The defendants, on January 8, 1892, filed separate answers, wherein they denied that the said second payment made by the plaintiffs was made in accordance with the provisions of the contract, or that the title to the property was defective, or that the refusal of the plaintiffs to accept the deed tendered to them by Reed and H. H. Henderson was on account of any defect in the title, or that the lands were mineral lands, or that a reservation of mineral rights therein would be an incumbrance upon the title thereto. Further answering, they alleged that shortly before the execution of the said bond the plaintiffs had entered into negotiations with Reed and H. H. Henderson for the purchase of the said interest in the lands; that at that time Reed and H. H. Henderson held the said interest under executory contracts for the conveyance thereof to them; that Reed and H. H. Henderson fully informed the plaintiffs of the character of their title; that the said contract was then entered into, and the plaintiffs, in receiving the same, required some guaranty that Reed and H. H. Henderson would perfect their rights under the said executory contracts by April 1, 1891,-that being the agreed time, as alleged, at which the plaintiffs would be entitled to a conveyance from Reed and H. H. Henderson; that thereupon it was agreed and understood that the defendants, as sureties, would execute a bond in the sum of $5,000, with Reed and H. H. Henderson as principals, guarantying that on or before April. 1, 1891, Reed and H. H. Henderson should execute and deliver a deed [164 U.S. 301, 306] as stipulated in the contract, provided that the plaintiffs should perform all the conditions of the contract upon their part; that the bond was prepared and attached to the contract, and was signed by Reed and H. H. Henderson and by the defendants; that by inadvertence in the preparation of the bond the time therein stated for the delivery of the deed was October 1, 1890, instead of April 1, 1891; that, therefore, the bond was not in accordance with the agreement and understanding of the parties thereto.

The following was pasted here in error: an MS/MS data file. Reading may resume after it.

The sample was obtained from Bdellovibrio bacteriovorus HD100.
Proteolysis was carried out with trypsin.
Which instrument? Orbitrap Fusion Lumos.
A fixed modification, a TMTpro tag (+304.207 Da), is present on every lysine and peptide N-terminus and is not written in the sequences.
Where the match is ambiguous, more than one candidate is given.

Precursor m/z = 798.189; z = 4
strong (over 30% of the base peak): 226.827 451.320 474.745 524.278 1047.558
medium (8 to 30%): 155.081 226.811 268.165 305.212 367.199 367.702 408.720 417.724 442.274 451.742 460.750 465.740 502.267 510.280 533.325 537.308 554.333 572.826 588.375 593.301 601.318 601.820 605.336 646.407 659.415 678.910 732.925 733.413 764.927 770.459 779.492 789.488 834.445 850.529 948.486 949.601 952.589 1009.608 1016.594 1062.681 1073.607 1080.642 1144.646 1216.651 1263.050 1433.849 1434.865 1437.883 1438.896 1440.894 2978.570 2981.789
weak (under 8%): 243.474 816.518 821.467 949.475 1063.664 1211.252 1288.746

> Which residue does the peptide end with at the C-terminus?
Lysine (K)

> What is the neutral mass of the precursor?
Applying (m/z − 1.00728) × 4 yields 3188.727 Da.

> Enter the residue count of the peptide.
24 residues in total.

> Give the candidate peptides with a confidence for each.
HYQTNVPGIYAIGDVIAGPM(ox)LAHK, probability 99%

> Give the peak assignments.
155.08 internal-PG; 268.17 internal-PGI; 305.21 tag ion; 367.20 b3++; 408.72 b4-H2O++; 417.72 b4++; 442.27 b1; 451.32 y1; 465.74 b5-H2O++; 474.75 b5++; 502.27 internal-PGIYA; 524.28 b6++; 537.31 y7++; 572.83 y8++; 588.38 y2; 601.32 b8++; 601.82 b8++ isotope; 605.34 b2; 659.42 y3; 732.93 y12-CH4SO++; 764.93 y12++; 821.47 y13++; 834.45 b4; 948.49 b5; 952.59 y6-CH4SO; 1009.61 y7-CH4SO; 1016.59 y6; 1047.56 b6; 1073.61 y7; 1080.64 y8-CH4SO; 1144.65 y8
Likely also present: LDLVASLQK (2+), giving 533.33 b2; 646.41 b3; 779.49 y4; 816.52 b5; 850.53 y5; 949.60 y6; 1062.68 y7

The case came on for trial in the said court November 29, 1892, before the court and a jury. Thereupon the plaintiffs introduced evidence tending to show, amoung other things: That the said lands were, on November 1, 1890, subject to a mortgage for the sum of $9,000, recorded July 2, 1889. That on October 17, 1890, the defendants placed in the custody of the Ogden State Bank a deed bearing that date, whereby Reed and H. H. Henderson conveyed to the plaintiffs the said interest in the said lands, subject to one-tenth of the said mortgage; two notes, unsigned, dated October 17, 1890, payable to Reed and H. H. Henderson on April 1, 1890, for the aggregate amount of $2,433, being the amount of the last payment under the said contract, less $900, or one-tenth of the amount of the said mortgage; and an unexecuted mortgage of the interest in the lands described in the contract, in favor of Reed and H. H. Henderson. That the bank was instructed to deliver the deed to the plaintiffs when they should have executed the notes and the last-mentioned mortgage, and should have returned them to the bank to be delivered by it to Reed and H. H. Henderson. That subsequently to October 8, 1890, and not later than the 12th of that month, the bank received the sum of $3,334 from the plaintiffs, with instructions to pay the same to Reed and H. H. Henderson, and did pay the same to them some time within the month following. It was further shown that Reed and H. H. Henderson derived their title to the property from James Taylor, by deed dated October 17, 1890. That Taylor's title was obtained from the said railway company; and that the deed from the company to Taylor as well as the deed of Taylor to Reed and H. H. Henderson contained the reservation of mineral rights as set out in the complaint. [164 U.S. 301, 307] After all the evidence on behalf of the plaintiffs had been introduced, the defendants moved for a nonsuit. The motion was granted, and judgment was entered in favor of the defendants. The plaintiffs then appealed to the supreme court of the territory of Utah, where the judgment of the said district court was affirmed. Coughran v. Bigelow, 9 Utah, 260, 34 Pac. 51. Thereupon they sued out a writ of error from this court.